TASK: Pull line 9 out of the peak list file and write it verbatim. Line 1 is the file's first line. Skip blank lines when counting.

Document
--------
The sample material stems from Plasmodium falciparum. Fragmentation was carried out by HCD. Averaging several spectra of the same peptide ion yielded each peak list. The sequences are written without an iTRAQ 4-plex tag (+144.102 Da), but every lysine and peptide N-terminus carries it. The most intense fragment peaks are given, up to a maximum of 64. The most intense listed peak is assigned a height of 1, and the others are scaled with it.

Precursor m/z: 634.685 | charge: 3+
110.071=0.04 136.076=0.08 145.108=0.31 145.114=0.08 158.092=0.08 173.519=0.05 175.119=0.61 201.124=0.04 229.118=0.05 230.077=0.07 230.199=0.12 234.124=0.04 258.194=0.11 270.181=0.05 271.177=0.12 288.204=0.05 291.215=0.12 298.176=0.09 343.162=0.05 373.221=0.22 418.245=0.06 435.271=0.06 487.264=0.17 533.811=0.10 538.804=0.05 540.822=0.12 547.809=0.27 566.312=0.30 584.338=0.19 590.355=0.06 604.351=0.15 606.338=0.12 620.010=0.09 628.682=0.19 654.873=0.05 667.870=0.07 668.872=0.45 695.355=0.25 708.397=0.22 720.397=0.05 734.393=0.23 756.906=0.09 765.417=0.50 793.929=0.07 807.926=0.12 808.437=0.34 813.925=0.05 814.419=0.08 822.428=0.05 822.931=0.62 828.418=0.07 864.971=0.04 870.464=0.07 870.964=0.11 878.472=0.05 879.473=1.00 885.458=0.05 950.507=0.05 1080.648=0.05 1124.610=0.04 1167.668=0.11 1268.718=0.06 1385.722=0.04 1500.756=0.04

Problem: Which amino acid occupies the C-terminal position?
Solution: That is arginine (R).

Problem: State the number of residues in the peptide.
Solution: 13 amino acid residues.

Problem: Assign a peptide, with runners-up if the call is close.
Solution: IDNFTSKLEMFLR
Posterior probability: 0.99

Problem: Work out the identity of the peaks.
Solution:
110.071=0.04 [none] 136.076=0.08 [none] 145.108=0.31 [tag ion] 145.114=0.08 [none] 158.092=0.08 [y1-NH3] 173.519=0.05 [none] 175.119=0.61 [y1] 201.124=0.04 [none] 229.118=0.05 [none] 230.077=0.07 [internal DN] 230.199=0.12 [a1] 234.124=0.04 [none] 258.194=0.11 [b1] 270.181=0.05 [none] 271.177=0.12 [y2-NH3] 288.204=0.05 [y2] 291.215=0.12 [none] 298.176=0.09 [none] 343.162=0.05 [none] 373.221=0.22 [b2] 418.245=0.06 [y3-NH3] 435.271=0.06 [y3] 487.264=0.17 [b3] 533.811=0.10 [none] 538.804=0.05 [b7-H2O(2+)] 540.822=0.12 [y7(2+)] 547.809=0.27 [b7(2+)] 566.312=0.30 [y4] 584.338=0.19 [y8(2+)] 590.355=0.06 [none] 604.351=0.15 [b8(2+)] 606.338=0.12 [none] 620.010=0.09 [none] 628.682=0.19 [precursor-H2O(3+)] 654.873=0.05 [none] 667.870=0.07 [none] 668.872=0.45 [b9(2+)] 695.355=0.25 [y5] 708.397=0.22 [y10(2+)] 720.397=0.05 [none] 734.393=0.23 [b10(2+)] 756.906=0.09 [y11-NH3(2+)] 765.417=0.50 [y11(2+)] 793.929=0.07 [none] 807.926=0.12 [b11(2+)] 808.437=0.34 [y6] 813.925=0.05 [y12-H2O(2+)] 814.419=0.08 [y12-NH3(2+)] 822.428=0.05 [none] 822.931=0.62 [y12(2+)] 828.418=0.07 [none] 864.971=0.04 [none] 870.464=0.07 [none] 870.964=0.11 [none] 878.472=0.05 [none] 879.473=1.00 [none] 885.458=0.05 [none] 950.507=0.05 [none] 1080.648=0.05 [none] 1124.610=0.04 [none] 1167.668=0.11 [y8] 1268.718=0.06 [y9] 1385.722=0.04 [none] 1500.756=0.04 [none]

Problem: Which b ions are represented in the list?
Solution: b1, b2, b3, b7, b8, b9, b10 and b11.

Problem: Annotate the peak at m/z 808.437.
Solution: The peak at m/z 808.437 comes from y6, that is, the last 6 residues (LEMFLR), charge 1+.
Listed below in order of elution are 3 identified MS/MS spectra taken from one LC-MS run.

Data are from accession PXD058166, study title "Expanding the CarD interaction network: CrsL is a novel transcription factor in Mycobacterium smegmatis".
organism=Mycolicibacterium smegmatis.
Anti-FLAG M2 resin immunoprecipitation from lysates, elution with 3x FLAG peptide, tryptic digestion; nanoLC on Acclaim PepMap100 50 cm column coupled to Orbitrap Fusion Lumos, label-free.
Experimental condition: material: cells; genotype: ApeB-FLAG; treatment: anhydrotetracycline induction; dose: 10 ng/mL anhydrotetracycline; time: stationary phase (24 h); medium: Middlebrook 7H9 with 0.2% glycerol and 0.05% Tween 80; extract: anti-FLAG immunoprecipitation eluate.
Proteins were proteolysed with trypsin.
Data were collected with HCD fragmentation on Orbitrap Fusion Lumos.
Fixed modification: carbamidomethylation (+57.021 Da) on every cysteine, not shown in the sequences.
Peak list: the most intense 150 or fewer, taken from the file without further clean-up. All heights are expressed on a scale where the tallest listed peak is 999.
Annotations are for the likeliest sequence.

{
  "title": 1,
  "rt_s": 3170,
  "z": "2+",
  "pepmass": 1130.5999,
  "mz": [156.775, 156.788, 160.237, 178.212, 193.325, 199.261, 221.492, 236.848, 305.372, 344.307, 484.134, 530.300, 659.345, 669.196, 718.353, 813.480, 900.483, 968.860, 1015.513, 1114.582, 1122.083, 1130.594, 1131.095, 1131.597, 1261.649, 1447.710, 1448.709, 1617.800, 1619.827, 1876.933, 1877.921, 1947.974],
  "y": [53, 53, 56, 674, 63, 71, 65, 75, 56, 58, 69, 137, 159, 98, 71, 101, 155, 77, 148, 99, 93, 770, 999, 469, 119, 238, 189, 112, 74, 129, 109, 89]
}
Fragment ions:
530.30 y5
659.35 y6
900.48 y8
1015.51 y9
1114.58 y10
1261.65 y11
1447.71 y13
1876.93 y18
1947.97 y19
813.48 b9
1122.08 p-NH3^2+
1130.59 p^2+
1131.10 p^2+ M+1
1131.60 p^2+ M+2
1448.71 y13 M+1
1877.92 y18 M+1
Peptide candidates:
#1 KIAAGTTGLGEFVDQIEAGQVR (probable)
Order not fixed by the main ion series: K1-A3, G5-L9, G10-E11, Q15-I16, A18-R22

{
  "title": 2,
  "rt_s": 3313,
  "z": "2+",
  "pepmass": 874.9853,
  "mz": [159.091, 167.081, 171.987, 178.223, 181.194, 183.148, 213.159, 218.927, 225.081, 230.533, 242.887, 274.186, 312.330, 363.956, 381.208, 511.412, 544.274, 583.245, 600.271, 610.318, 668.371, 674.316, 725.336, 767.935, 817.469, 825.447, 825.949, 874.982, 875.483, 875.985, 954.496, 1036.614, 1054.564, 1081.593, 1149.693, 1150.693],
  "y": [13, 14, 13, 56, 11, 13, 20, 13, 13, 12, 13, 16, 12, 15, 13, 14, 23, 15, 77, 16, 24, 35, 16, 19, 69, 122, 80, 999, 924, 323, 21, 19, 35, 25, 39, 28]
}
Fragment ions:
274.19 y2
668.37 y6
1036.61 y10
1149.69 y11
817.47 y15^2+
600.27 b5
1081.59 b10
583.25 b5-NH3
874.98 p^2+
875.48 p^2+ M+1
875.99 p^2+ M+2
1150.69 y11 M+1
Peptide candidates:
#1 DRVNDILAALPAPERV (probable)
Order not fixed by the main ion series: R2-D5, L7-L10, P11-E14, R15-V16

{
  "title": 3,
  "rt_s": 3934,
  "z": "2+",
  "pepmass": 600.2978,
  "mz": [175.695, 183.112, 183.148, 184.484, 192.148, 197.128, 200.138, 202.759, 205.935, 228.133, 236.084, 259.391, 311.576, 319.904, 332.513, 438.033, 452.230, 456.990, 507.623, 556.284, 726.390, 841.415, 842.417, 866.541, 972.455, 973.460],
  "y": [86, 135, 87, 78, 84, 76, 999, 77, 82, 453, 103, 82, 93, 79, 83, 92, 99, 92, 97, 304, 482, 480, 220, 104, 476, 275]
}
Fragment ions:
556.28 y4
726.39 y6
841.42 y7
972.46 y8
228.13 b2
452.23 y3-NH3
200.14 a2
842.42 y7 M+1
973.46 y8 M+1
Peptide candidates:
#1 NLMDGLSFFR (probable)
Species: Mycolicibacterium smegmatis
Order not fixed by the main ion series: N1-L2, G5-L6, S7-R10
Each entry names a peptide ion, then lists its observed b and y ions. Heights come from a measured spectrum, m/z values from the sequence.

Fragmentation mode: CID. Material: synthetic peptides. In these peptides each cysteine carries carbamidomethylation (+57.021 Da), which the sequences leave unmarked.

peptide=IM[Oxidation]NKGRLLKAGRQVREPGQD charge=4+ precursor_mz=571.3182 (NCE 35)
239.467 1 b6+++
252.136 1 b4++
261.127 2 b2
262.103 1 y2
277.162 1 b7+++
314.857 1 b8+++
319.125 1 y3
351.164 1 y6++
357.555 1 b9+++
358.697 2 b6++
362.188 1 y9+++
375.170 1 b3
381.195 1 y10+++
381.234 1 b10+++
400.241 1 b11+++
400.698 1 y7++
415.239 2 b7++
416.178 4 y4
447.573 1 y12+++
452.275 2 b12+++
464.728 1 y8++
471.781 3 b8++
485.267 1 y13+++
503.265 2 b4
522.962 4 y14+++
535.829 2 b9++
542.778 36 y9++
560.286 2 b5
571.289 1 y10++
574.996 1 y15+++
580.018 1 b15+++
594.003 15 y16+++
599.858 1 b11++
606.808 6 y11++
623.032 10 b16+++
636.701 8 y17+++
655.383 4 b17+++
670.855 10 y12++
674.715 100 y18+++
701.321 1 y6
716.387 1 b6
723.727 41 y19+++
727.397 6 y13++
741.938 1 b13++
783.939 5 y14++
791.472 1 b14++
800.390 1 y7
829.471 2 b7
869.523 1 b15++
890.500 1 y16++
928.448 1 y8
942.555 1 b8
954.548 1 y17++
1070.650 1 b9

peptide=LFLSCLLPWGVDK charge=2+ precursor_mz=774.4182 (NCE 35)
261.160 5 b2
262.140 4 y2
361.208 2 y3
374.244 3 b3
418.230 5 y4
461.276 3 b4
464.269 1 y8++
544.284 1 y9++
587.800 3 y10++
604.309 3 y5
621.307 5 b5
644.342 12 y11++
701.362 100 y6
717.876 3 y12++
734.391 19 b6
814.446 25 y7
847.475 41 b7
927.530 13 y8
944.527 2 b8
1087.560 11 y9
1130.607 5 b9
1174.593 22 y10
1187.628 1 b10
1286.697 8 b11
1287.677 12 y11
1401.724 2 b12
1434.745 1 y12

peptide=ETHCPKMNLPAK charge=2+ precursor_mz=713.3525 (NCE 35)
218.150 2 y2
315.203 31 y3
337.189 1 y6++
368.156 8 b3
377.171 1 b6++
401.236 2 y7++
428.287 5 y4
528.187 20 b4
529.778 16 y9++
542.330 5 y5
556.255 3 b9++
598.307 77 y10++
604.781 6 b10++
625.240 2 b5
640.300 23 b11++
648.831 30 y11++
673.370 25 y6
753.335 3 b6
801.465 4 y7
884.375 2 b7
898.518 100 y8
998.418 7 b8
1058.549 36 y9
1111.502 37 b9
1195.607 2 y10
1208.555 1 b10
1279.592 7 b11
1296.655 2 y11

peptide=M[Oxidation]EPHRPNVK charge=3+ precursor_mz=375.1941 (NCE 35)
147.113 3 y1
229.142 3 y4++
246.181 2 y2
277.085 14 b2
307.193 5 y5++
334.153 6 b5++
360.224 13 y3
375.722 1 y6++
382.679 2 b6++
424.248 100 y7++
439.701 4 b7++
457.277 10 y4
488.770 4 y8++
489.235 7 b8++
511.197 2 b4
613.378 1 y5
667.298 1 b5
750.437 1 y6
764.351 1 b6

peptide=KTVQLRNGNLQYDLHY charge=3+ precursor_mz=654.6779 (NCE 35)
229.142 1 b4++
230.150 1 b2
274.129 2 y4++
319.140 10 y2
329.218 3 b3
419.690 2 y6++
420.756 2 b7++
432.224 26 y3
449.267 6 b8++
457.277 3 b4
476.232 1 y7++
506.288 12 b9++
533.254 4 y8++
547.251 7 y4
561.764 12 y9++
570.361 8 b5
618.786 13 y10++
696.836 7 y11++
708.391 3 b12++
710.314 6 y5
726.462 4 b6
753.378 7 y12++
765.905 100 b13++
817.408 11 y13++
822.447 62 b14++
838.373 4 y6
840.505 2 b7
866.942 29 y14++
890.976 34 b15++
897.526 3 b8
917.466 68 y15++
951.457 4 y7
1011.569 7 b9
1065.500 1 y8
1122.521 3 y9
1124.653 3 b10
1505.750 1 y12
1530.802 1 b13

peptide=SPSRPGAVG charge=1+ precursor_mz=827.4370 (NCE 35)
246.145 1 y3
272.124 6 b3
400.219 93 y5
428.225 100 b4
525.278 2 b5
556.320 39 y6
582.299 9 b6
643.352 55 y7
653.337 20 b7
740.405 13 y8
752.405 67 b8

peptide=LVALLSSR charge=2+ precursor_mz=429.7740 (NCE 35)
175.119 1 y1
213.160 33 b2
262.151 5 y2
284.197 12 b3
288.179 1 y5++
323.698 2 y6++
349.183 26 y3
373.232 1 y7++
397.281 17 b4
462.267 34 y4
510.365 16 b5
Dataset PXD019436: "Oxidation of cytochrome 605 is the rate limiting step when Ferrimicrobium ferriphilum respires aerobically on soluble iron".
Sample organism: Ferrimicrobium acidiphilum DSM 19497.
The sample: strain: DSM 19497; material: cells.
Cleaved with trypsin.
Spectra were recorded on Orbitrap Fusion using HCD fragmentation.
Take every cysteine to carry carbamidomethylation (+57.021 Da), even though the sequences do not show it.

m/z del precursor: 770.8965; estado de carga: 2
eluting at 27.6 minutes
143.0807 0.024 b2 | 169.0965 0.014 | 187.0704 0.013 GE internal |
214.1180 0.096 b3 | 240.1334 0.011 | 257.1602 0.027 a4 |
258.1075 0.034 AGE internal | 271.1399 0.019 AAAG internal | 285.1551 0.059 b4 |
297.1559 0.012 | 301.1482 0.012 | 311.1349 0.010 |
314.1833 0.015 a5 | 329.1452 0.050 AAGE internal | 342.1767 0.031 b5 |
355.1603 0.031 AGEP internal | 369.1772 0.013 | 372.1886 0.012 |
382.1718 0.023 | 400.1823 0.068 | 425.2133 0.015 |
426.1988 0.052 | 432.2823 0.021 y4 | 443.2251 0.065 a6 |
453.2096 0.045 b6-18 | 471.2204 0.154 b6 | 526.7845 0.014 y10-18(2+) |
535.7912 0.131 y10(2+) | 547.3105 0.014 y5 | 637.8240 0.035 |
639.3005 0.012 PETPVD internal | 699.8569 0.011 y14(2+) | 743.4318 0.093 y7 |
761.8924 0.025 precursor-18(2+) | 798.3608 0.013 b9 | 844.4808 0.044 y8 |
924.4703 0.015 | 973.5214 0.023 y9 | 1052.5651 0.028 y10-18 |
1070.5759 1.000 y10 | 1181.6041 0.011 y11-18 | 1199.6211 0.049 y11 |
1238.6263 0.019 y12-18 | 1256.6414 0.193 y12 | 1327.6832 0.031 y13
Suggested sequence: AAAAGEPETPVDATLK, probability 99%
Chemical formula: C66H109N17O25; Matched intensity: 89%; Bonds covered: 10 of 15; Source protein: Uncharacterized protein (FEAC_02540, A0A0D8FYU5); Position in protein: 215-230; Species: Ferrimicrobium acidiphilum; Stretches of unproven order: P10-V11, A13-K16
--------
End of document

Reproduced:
Solution: IDNFTSKLEMFLR